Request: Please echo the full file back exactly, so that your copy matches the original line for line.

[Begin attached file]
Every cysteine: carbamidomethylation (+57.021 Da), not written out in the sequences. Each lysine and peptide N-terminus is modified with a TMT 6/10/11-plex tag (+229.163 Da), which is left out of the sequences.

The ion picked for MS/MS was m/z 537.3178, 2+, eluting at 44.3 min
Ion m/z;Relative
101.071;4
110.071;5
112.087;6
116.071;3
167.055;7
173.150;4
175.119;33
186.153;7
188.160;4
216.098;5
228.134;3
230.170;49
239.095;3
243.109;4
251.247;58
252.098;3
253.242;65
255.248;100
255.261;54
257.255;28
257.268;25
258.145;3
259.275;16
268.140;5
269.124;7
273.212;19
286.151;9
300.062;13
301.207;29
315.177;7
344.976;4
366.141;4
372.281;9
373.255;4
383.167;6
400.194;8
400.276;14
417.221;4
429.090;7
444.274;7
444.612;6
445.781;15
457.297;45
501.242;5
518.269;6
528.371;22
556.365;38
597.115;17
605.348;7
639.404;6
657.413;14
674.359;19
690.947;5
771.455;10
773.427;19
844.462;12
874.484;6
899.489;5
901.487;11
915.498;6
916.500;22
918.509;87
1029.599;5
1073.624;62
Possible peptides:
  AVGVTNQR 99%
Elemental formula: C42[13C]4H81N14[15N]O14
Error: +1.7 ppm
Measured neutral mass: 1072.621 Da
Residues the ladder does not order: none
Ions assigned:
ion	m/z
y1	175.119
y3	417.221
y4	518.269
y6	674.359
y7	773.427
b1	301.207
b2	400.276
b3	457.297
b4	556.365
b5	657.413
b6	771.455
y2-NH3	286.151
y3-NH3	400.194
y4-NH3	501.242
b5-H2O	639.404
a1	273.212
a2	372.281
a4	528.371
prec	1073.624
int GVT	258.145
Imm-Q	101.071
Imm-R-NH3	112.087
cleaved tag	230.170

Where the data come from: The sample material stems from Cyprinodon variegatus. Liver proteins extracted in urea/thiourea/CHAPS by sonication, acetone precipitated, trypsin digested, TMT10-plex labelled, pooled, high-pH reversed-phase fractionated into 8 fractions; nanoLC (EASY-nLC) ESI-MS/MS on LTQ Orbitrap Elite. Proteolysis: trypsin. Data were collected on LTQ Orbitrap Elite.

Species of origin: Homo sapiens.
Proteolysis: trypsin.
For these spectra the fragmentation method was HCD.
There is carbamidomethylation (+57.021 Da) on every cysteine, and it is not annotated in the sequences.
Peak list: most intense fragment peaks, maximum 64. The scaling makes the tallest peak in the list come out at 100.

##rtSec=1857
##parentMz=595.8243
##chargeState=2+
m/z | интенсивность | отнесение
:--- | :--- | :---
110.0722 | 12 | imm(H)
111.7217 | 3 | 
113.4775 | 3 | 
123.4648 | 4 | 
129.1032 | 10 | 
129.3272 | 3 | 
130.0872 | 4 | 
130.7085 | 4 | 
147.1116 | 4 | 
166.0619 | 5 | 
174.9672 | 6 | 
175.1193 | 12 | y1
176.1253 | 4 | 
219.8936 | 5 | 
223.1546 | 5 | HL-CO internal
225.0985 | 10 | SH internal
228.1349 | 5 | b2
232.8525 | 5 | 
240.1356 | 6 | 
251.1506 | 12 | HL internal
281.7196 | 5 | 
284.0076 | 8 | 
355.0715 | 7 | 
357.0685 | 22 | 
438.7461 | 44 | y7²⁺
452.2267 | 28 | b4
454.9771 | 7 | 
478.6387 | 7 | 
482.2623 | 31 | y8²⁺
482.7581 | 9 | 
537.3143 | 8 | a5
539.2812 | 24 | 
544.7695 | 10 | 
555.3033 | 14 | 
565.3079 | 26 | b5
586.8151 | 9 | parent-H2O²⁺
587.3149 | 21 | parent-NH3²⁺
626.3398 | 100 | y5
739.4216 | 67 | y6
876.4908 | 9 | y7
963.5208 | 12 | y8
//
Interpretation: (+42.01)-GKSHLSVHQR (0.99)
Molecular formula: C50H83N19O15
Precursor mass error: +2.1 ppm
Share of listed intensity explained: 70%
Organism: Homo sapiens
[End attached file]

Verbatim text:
Every cysteine: carbamidomethylation (+57.021 Da), not written out in the sequences. Each lysine and peptide N-terminus is modified with a TMT 6/10/11-plex tag (+229.163 Da), which is left out of the sequences.

The ion picked for MS/MS was m/z 537.3178, 2+, eluting at 44.3 min
Ion m/z;Relative
101.071;4
110.071;5
112.087;6
116.071;3
167.055;7
173.150;4
175.119;33
186.153;7
188.160;4
216.098;5
228.134;3
230.170;49
239.095;3
243.109;4
251.247;58
252.098;3
253.242;65
255.248;100
255.261;54
257.255;28
257.268;25
258.145;3
259.275;16
268.140;5
269.124;7
273.212;19
286.151;9
300.062;13
301.207;29
315.177;7
344.976;4
366.141;4
372.281;9
373.255;4
383.167;6
400.194;8
400.276;14
417.221;4
429.090;7
444.274;7
444.612;6
445.781;15
457.297;45
501.242;5
518.269;6
528.371;22
556.365;38
597.115;17
605.348;7
639.404;6
657.413;14
674.359;19
690.947;5
771.455;10
773.427;19
844.462;12
874.484;6
899.489;5
901.487;11
915.498;6
916.500;22
918.509;87
1029.599;5
1073.624;62
Possible peptides:
  AVGVTNQR 99%
Elemental formula: C42[13C]4H81N14[15N]O14
Error: +1.7 ppm
Measured neutral mass: 1072.621 Da
Residues the ladder does not order: none
Ions assigned:
ion	m/z
y1	175.119
y3	417.221
y4	518.269
y6	674.359
y7	773.427
b1	301.207
b2	400.276
b3	457.297
b4	556.365
b5	657.413
b6	771.455
y2-NH3	286.151
y3-NH3	400.194
y4-NH3	501.242
b5-H2O	639.404
a1	273.212
a2	372.281
a4	528.371
prec	1073.624
int GVT	258.145
Imm-Q	101.071
Imm-R-NH3	112.087
cleaved tag	230.170

Where the data come from: The sample material stems from Cyprinodon variegatus. Liver proteins extracted in urea/thiourea/CHAPS by sonication, acetone precipitated, trypsin digested, TMT10-plex labelled, pooled, high-pH reversed-phase fractionated into 8 fractions; nanoLC (EASY-nLC) ESI-MS/MS on LTQ Orbitrap Elite. Proteolysis: trypsin. Data were collected on LTQ Orbitrap Elite.

Species of origin: Homo sapiens.
Proteolysis: trypsin.
For these spectra the fragmentation method was HCD.
There is carbamidomethylation (+57.021 Da) on every cysteine, and it is not annotated in the sequences.
Peak list: most intense fragment peaks, maximum 64. The scaling makes the tallest peak in the list come out at 100.

##rtSec=1857
##parentMz=595.8243
##chargeState=2+
m/z | интенсивность | отнесение
:--- | :--- | :---
110.0722 | 12 | imm(H)
111.7217 | 3 | 
113.4775 | 3 | 
123.4648 | 4 | 
129.1032 | 10 | 
129.3272 | 3 | 
130.0872 | 4 | 
130.7085 | 4 | 
147.1116 | 4 | 
166.0619 | 5 | 
174.9672 | 6 | 
175.1193 | 12 | y1
176.1253 | 4 | 
219.8936 | 5 | 
223.1546 | 5 | HL-CO internal
225.0985 | 10 | SH internal
228.1349 | 5 | b2
232.8525 | 5 | 
240.1356 | 6 | 
251.1506 | 12 | HL internal
281.7196 | 5 | 
284.0076 | 8 | 
355.0715 | 7 | 
357.0685 | 22 | 
438.7461 | 44 | y7²⁺
452.2267 | 28 | b4
454.9771 | 7 | 
478.6387 | 7 | 
482.2623 | 31 | y8²⁺
482.7581 | 9 | 
537.3143 | 8 | a5
539.2812 | 24 | 
544.7695 | 10 | 
555.3033 | 14 | 
565.3079 | 26 | b5
586.8151 | 9 | parent-H2O²⁺
587.3149 | 21 | parent-NH3²⁺
626.3398 | 100 | y5
739.4216 | 67 | y6
876.4908 | 9 | y7
963.5208 | 12 | y8
//
Interpretation: (+42.01)-GKSHLSVHQR (0.99)
Molecular formula: C50H83N19O15
Precursor mass error: +2.1 ppm
Share of listed intensity explained: 70%
Organism: Homo sapiens